about "The Best Comic Strip Ever!"

The characters in my strip, set in Africa's Western Rift Valley, are: the Foolish Pride of lions (Leon, the haughty and lethargic King of Beasts; his queen, Leona; and their cub Lionel, an unpromising heir to the throne); Secretary Bird, a liason between the Royal Court and the rest of the animals; cerebral, man-imitating Ape, a reader of the Substandard; peevish Rhinoceros; harmless but senseless Ostrich; Crocodile, resident of the much-frequented Watering Hole, and his dentist, Crocodile Bird; Honey Badger (alias Ratel), the "Meanest Animal in the World", and his one associate, Honeyguide; Mumbo the elephant, a descendant of Jumbo and a butt of jokes about his weight and the size of his ears and nose; Duncan the dung beetle; ill-favored and unwashed Warthog; the craven, henpecked male and shrewish female hyaenas, both of them foul-smelling and perpetually at war vs. the lions; the mistaken-identity-plagued zebras; slow and superannuated Tortoise; Oxpecker, a companion of large herbivores; Hugh the chamaeleon; and walled-up Mrs. Hornbill.

The Best Comic Strip Ever!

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20 April 2010

Uncommon Commentary #111: Born out of Gridlock

On Ash Wednesday, a formerly prestigious newspaper that's published in New York ran a front-page story titled "Party Gridlock in Washington Feeds New Fear of a Debt Crisis."  It's unclear why what the paper calls "gridlock" should contribute to fear of a "debt crisis" (as if we weren't undergoing such a crisis already), especially since it might help to prevent Democrats from burdening the country with spending programs that would balloon the national debt; the lurid headline, though, exemplifies one of the many annoying characteristics of leftists, which is that they whine about "gridlock" whenever things aren't going their way.  During Clinton's presidency, even before public disgust at his incompetence and corruption resulted in the loss of his party's majority in each house of the US Congress, the Left was condemning Republicans with this same word; an observer who didn't know how our political system is intended to operate might have thought that some sort of gentlemen's agreement bound the opposition not to oppose bills favored by the chief executive, even if those bills would, should they be enacted into law, have a detrimental effect on the country.  Now, however, things are even worse; the same blowhards are complaining of "party gridlock" even when Democrats have majorities of 37 seats (236-199) in the US House of Representatives and 18 (59-41) in the Senate!  What the ruling party seems to not understand (or, more likely, to understand but to not care about) is that when you hold that many more seats than the opposition does, and you're still unable to run the USA in the way that you want without resorting to disingenuous tactics like budget-wreckin'ciliation, your agenda must be really unpopular.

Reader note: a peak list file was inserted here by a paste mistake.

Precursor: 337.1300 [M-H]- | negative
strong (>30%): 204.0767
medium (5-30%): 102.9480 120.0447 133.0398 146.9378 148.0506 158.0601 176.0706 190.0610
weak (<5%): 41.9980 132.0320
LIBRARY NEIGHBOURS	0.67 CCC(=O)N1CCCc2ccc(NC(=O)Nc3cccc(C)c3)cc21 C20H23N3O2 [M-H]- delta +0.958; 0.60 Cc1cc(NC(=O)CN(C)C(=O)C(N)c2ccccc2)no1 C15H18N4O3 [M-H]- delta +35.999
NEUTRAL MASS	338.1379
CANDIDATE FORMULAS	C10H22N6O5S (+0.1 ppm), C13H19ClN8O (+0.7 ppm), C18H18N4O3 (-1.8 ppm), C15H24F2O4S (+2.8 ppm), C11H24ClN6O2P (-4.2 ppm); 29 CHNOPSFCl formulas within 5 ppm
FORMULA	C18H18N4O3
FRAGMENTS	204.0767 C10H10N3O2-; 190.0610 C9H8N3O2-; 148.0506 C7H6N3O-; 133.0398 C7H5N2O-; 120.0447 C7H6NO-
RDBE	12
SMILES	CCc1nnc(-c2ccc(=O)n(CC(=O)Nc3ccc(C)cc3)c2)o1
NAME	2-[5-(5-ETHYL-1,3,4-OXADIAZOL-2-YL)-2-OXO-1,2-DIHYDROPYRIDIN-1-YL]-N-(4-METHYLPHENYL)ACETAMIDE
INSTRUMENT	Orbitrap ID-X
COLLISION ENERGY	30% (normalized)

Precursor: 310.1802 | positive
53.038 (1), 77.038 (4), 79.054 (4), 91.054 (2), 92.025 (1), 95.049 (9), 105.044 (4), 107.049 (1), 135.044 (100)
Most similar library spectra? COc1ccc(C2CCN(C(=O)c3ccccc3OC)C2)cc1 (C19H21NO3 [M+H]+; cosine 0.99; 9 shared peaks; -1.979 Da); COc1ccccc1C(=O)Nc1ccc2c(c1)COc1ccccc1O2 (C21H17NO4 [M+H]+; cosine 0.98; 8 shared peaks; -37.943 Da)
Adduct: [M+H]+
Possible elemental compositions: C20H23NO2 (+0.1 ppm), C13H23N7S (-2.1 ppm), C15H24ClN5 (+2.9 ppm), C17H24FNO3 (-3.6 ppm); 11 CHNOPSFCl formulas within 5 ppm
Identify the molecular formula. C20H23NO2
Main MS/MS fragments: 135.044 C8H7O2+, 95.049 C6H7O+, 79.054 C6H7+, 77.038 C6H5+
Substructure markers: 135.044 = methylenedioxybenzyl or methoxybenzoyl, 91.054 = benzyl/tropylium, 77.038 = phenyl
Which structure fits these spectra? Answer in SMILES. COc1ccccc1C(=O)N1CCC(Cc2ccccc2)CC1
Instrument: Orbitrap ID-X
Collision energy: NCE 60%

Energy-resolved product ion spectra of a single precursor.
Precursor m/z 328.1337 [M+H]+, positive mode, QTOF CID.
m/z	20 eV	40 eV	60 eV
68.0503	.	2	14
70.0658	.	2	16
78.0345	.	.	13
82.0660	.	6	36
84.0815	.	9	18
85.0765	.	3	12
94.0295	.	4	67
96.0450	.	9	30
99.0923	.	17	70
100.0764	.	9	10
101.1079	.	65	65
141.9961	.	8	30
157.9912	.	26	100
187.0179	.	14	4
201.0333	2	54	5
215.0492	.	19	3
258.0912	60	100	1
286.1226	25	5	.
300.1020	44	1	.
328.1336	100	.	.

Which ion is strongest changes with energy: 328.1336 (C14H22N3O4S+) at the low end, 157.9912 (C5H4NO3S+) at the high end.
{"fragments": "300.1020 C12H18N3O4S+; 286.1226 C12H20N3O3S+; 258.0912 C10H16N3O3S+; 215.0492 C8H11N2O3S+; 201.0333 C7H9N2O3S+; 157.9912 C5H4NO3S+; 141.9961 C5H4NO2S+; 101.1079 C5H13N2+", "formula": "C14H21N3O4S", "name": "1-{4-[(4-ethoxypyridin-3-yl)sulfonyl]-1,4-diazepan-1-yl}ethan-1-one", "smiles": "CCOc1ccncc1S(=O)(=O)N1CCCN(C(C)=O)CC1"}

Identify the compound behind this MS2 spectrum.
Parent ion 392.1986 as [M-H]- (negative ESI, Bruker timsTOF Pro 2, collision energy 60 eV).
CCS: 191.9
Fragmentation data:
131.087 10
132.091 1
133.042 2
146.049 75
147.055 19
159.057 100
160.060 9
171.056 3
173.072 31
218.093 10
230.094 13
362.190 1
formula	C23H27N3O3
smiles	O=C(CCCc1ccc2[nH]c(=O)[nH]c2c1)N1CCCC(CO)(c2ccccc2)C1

In a way, the Leftists are right to say that "the system is broken" (although, as explained above, they are right for the wrong reason); one of the prime reasons why our government hardly ever gets anything done is that the president and one or both of the legislative majorities are so often of mutually antagonistic parties.  Nonetheless, lack of change is preferable to change for the worse. (Or, at least, it usually is; very often, lamentably, under our system, the only way to discredit a party in the eyes of the voters is to allow it to discredit itself through misgovernance, as the Democrats currently are.)